Sunday, February 2, 2014

Alaska: Musk Ox and More

What a fantastic adventure! There is so much I want to share that I’ve had a hard time deciding how to write about it. So, I’ve decided on the tried-and-true chronological narrative.

My flight to Anchorage involved two layovers: in Detroit and in Minneapolis. All my flights were delayed, but I managed to arrive in Anchorage only a couple hours later than expected (about 11pm Alaska Standard Time, or 3am Eastern Standard Time). On the leg from Minneapolis to Anchorage there were members of the Northern Michigan University hockey team. It’s been a long time since I last was in the company of athletes. Wow! They were, um, physically impressive. (I don’t know if they won their game, but I hope they did.)

I managed to make some progress on my travel knitting (a pair of socks), and I got about half way through the book I brought with me: The Master Butchers Singing Club, by Louise Erdrich. A good read.

I was met at the Anchorage airport by Karen Williams. She is the woman responsible for getting me this gig. I met her a few years ago at Rhinebeck. And I saw her again last fall at SOAR. A very nice woman. She drove me to Palmer, AK, which is about 1 hour north of Anchorage. That’s where Sandra Cook lives. And that’s who I stayed with for the next five days.

It was very late when we got to Sandra’s. She was gracious enough to let me go immediately to bed. Her guest bedroom has a very comfortable bed. I slept for over 12 hours, I think. Anyway, I slept well and comfortably. A few days later, Sandra let me know that the comforter on that bed is stuffed with silk. Sleeping under silk. What a luxury!

When I awoke, it was still dark. The sky was beginning to lighten, but it was far from sunrise. Regardless, I was able to make out the mountains nearby which had been obscured by complete darkness when I first arrived. The guest bedroom window provides a terrific view of Pioneer Peak.

Palmer, Alaska is in what everyone refers to as “The Valley”, the Matanuska Valley (rather like folks in Los Angeles referring to the San Fernando Valley as “The Valley”). It is a very flat area, which makes the nearby mountains look very in-your-face big. Pioneer Peak is about 8 miles from Sandra’s house, and it rises to over 6000 feet. Impressive, don’t you think?

I had scheduled a couple of days to be a tourist, and Sandra was kind enough to take me to a few tourist destinations. Our first stop was the Musk Ox Farm in Palmer. Although they are not officially open during the winter, they were kind enough to give us a tour. The young woman who toured us around, Ashley, was incredibly knowledgeable. She answered our dozens of questions with fabulous detail. This farm is dedicated to the domestication of musk ox, and to the production of qiviut, the amazing undercoat fiber of this animal. The domestication process involves getting the animals comfortable with human contact (so that the qiviut can be brushed off without incident). Several of the musk ox walked up to the fence to get a close look at us, and to let us get a close look at them. The youngsters are especially cute, cute cute!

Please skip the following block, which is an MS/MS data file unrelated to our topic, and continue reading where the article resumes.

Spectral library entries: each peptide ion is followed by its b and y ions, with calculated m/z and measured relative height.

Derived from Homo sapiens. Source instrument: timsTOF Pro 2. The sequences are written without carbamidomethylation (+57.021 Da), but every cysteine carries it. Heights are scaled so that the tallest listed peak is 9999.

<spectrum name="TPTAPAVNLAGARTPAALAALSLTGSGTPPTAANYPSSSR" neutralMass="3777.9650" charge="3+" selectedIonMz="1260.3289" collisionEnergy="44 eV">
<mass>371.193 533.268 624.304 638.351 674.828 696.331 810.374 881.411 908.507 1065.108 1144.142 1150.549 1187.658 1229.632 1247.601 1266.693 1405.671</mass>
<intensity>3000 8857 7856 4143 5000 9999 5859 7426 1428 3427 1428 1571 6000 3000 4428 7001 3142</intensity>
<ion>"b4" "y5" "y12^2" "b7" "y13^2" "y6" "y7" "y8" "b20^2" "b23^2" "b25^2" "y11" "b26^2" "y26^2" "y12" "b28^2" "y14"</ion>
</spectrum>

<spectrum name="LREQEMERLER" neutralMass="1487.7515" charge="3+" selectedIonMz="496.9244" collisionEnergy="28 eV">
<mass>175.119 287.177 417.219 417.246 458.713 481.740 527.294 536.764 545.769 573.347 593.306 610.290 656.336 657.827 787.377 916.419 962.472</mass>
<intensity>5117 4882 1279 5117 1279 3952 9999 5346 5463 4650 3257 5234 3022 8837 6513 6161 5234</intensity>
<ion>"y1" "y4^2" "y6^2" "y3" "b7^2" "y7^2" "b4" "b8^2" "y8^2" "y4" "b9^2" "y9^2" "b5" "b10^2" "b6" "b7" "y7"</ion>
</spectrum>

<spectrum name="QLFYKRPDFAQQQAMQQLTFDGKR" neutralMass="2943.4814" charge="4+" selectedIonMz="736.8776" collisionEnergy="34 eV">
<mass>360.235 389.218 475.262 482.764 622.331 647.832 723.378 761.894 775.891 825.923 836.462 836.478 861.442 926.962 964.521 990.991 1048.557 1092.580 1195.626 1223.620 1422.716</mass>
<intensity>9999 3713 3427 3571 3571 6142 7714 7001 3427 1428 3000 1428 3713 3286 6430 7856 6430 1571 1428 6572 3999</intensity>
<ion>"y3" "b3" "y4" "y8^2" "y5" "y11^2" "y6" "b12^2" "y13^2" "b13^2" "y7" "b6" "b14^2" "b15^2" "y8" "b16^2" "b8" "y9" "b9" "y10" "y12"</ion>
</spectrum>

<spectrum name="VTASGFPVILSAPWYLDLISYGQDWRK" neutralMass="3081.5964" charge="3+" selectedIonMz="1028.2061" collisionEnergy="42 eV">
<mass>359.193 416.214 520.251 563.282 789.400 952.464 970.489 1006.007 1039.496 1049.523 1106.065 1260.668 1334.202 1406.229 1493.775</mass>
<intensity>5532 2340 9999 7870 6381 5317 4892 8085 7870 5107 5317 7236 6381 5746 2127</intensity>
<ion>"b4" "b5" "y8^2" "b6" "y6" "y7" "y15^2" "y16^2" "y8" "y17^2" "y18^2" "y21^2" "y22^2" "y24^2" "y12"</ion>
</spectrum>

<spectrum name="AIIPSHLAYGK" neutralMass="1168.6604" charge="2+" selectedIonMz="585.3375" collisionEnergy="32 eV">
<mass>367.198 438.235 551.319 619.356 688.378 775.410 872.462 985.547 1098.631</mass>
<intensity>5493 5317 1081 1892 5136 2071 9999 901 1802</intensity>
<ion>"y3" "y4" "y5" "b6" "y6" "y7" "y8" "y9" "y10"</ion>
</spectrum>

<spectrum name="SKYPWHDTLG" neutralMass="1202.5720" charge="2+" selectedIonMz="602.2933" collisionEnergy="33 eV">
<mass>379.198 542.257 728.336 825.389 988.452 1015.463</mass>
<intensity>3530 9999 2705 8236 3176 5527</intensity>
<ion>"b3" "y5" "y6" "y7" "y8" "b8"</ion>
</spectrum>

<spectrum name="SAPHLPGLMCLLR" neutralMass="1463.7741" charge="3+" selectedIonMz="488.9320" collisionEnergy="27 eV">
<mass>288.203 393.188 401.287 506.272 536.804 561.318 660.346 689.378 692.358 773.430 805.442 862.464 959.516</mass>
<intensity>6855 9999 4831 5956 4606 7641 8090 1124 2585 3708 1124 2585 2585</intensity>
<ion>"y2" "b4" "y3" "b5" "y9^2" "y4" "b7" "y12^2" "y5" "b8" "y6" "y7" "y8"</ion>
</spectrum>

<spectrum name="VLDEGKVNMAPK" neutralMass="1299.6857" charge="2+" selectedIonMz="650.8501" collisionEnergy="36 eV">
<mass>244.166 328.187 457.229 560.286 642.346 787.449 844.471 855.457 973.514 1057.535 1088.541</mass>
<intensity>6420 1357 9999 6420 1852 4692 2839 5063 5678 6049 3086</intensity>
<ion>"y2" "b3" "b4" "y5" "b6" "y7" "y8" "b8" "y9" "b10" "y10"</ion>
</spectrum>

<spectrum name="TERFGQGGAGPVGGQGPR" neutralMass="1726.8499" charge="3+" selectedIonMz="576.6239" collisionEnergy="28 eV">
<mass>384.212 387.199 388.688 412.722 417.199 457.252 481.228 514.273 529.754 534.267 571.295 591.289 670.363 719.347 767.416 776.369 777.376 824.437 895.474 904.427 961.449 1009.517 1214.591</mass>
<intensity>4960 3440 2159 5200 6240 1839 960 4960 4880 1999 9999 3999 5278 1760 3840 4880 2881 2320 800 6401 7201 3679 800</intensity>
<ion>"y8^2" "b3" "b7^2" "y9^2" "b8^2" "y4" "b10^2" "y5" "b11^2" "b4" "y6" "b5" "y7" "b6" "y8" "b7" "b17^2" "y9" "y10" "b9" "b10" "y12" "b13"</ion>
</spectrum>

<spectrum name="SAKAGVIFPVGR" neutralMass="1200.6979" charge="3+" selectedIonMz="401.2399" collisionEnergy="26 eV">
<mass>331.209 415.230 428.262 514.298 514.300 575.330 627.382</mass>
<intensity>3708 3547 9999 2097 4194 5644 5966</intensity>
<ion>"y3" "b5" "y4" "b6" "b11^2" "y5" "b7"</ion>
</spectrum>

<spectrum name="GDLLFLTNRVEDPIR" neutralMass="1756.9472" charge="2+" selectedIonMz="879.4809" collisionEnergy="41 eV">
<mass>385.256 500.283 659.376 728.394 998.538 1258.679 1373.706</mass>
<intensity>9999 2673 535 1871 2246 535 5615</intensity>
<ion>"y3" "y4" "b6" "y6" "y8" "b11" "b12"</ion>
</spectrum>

Musk ox typically give birth in the spring, but the farm got a surprise baby last September. Here’s a picture of that babe with its mom:

You can't quite tell how cute the baby is, so here’s a copy of a postcard I got.

And here’s another picture I took of a musk ox with the mountains in the distance.

You might notice that there was very little snow on the ground. Right. While temperatures in Lake Ann, Michigan were kissing 0degF, temps in Anchorage and the valley were well above freezing. Highs in the 40s and 50s every day I was there. Most of the snow had melted. And I can tell you every single Alaskan I met was spittin’ mad about the warm weather and lack of snow. They take winter seriously!

At the Musk Ox Farm, there was a lot of ice on the ground. Karen had smartly provided Sandra and me with pairs of “yaktrax”-like cleats to put on our boots. How smart!

The Musk Ox Farm did have a bit of raw qiviut for sale. Raw, as in unwashed and not dehaired. I decided not to get any. Now, of course, I could kick myself.

But one of the reasons I did not buy any fiber is that I have a tunic knitted of 100% qiviut yarn. My mother had given it to me several years ago. I’ve never been crazy about the tunic shape/structure, so this lovely piece of Alaskan lace has languished in storage. I’d been thinking about unraveling the tunic and using the yarn for something else. Well, this trip got me going. When I got home, I pulled that tunic out of storage and started taking it apart.

And I feel good about it. Even though I did not get this qiviut yarn while on this trip, it will always be associated in my mind with my Adventures in Alaska.

On the way back to Sandra's house after our Musk Ox visit, Sandra pulled off the road to let me take pictures of the Knik Glacier. I'd never seen a glacier before. It's the small blue smudge way in the distance in the middle of this picture:

There was more to the day, but I'll put that in the next blog entry.


  1. Amy, have you seen the current issue of Wild Fibers - 10th Anniversary issue with a terrific pic. of a Musk Ox on the cover? There are 2 good articles about Musk Ox and the farm in Palmer.